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tonyrizo2003
02-27-2015, 12:25 AM
I am new to FFX, and I have my model split up into separate surface names to apply different styles to each area. Is that the proper way to do it? Do I have to clone the object and do everything on a per surface basis that way? Because if I check mark the surface names under one object, it affects the surfaces globally, also is there a good video tutorial and guides in modeler, I have seen some screen shots where it looks like you can comb the guides as you would in layout, however, I am amiss if I can figure out how to do that. Here is the character that I am trying to recreate. Thank you for any help.
~Tony :)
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creacon
02-27-2015, 07:22 AM
Do you have plans to rig and animate this afterwards?
If that is the case I wouldn't loose my time with FFX, for a still you should be OK.

creacon


I am new to FFX, and I have my model split up into separate surface names to apply different styles to each area. Is that the proper way to do it? Do I have to clone the object and do everything on a per surface basis that way? Because if I check mark the surface names under one object, it affects the surfaces globally, also is there a good video tutorial and guides in modeler, I have seen some screen shots where it looks like you can comb the guides as you would in layout, however, I am amiss if I can figure out how to do that. Here is the character that I am trying to recreate. Thank you for any help.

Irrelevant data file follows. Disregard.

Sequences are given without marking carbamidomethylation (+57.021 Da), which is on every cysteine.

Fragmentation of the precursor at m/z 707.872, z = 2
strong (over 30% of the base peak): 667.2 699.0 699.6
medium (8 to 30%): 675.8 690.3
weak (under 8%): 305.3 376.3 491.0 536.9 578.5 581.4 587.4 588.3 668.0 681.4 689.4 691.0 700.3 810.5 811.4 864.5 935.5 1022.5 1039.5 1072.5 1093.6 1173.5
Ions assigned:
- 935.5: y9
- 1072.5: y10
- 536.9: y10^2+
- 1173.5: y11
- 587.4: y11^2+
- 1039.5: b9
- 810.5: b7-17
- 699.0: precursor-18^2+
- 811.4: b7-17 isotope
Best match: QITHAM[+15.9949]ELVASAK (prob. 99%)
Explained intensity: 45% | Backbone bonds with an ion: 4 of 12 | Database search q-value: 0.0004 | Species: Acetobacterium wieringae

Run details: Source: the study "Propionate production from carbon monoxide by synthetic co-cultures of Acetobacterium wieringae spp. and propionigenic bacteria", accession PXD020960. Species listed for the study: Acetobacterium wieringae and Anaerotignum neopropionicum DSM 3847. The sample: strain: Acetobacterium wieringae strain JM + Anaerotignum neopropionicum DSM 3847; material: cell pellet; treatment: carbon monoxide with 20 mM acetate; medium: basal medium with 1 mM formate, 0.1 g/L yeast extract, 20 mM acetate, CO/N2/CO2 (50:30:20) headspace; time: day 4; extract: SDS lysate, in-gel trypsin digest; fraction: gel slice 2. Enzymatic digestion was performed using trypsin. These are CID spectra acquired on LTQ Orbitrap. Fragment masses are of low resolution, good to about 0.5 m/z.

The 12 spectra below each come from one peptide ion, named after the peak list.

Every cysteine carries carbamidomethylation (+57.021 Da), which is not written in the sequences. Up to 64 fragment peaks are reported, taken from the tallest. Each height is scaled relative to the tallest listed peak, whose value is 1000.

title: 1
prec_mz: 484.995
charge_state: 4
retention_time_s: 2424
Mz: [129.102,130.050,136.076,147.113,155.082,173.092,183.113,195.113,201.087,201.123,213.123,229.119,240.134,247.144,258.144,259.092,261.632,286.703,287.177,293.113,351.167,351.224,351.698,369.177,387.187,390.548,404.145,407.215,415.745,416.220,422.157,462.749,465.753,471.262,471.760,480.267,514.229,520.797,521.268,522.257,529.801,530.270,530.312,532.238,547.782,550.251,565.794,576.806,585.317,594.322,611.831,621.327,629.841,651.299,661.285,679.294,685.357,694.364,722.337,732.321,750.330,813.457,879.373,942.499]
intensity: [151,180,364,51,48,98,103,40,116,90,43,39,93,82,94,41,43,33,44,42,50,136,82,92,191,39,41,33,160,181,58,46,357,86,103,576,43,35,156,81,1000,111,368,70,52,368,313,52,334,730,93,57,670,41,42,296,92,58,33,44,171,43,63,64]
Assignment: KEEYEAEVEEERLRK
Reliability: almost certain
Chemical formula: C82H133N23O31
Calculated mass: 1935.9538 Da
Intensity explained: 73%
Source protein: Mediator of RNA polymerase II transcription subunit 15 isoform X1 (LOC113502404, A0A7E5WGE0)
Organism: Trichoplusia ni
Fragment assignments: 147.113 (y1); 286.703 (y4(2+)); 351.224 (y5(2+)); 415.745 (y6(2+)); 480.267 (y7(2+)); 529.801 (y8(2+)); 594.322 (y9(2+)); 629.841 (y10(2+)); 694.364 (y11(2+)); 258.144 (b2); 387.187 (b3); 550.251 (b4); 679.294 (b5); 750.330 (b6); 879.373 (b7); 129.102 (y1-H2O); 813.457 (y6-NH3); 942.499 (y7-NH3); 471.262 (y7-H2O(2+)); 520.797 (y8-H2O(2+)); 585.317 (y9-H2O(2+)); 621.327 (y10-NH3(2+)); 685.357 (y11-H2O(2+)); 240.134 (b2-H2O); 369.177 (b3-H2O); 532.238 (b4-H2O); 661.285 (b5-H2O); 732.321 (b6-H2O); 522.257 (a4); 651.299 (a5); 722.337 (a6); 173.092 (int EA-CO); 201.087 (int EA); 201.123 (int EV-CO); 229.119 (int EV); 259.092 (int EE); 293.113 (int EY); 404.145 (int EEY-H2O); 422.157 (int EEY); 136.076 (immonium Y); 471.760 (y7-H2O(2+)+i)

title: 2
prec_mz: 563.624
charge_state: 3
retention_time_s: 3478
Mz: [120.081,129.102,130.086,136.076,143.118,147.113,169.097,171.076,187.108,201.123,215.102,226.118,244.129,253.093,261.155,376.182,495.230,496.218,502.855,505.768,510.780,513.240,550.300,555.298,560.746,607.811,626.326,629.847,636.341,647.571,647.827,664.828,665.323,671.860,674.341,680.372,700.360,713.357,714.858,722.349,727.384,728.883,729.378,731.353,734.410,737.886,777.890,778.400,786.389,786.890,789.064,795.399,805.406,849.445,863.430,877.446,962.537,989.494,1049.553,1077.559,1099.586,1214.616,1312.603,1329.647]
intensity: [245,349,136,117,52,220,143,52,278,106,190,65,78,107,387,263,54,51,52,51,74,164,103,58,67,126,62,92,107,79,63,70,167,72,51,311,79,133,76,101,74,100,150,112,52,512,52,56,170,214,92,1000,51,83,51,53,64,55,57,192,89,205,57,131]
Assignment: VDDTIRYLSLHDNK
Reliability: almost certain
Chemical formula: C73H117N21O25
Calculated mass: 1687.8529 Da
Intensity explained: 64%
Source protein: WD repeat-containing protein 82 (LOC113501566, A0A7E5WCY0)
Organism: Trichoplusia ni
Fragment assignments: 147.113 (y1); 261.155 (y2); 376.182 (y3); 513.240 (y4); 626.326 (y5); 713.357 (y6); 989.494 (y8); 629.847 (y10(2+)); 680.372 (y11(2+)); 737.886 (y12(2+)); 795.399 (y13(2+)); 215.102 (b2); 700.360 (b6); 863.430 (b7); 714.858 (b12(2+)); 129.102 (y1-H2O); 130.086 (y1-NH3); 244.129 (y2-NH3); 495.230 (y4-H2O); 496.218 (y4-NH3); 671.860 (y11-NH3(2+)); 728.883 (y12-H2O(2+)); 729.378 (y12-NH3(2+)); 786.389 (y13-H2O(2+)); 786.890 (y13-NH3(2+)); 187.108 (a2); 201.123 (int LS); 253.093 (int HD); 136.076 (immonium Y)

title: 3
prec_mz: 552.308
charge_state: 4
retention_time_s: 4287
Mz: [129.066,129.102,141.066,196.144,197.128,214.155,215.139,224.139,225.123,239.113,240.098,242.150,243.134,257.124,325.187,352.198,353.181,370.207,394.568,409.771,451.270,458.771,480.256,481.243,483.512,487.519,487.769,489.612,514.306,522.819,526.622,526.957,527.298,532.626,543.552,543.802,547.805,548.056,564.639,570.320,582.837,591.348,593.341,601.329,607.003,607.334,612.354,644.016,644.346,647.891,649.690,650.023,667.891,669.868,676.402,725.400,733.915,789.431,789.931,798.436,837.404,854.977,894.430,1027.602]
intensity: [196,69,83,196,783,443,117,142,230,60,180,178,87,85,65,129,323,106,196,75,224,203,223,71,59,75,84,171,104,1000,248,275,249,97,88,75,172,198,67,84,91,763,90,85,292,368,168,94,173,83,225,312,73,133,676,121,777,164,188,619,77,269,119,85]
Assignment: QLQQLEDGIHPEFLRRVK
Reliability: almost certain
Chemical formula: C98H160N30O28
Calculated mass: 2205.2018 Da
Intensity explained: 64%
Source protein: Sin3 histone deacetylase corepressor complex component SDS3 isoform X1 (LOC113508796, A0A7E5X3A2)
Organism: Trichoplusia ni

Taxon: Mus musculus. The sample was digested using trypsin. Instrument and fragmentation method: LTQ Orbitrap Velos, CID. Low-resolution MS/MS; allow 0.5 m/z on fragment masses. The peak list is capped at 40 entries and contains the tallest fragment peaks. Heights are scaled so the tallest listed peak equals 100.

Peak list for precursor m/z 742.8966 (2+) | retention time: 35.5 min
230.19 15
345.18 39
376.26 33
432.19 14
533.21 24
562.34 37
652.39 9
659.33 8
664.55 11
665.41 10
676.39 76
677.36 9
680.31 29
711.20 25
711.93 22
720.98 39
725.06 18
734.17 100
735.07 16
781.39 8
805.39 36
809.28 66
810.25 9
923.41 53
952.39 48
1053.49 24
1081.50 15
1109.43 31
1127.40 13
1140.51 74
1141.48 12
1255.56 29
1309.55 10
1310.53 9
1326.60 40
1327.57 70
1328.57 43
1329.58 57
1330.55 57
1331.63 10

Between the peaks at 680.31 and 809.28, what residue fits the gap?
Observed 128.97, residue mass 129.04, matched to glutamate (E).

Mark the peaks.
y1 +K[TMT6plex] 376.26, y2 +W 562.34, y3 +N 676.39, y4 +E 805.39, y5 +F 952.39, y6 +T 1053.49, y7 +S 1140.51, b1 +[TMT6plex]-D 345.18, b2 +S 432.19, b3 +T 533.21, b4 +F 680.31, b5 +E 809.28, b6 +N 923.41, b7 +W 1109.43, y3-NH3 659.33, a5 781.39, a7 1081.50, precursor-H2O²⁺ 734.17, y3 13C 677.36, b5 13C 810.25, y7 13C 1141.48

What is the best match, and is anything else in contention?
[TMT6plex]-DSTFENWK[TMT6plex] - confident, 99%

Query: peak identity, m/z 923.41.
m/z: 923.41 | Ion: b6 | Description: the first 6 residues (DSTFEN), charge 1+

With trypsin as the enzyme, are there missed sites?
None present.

~Tony :)
127205

tonyrizo2003
02-27-2015, 07:58 AM
no plans to animate, just a still at this time.

johnliebler
02-27-2015, 09:46 AM
Find the thread by Greenlaw about his short "Brudders" He has done extensive testing with animating FiberFx, and is probably the best resource on the forums. And I just have to say: I absolutely love that character! Great concept!

MAUROCOR
02-27-2015, 12:42 PM
For my experience, you can make only one surface to the character where you need to apply FFX and control everything using WEIGHT MAPS OR A GRAYSCALE IMAGE MAP. You can control MAX FIBER DENSITY or SCALE for example. There is no need spliting the object in diferent surfaces. The only part I sugest you to use guides is to the mustache. I think it would work well.

Greenlaw
02-27-2015, 02:22 PM
It is per surface. Normally, that's what you want because there may be areas of the object that you don't hair/fur to grow on, like clothing, eyeballs, teeth, tongue, etc.

Also, normally, all the surfaces will share the same FiberFX settings. Change one, it is updates them all the same way. As Maucor suggests, you vary the settings in different regions by using masks or weight maps.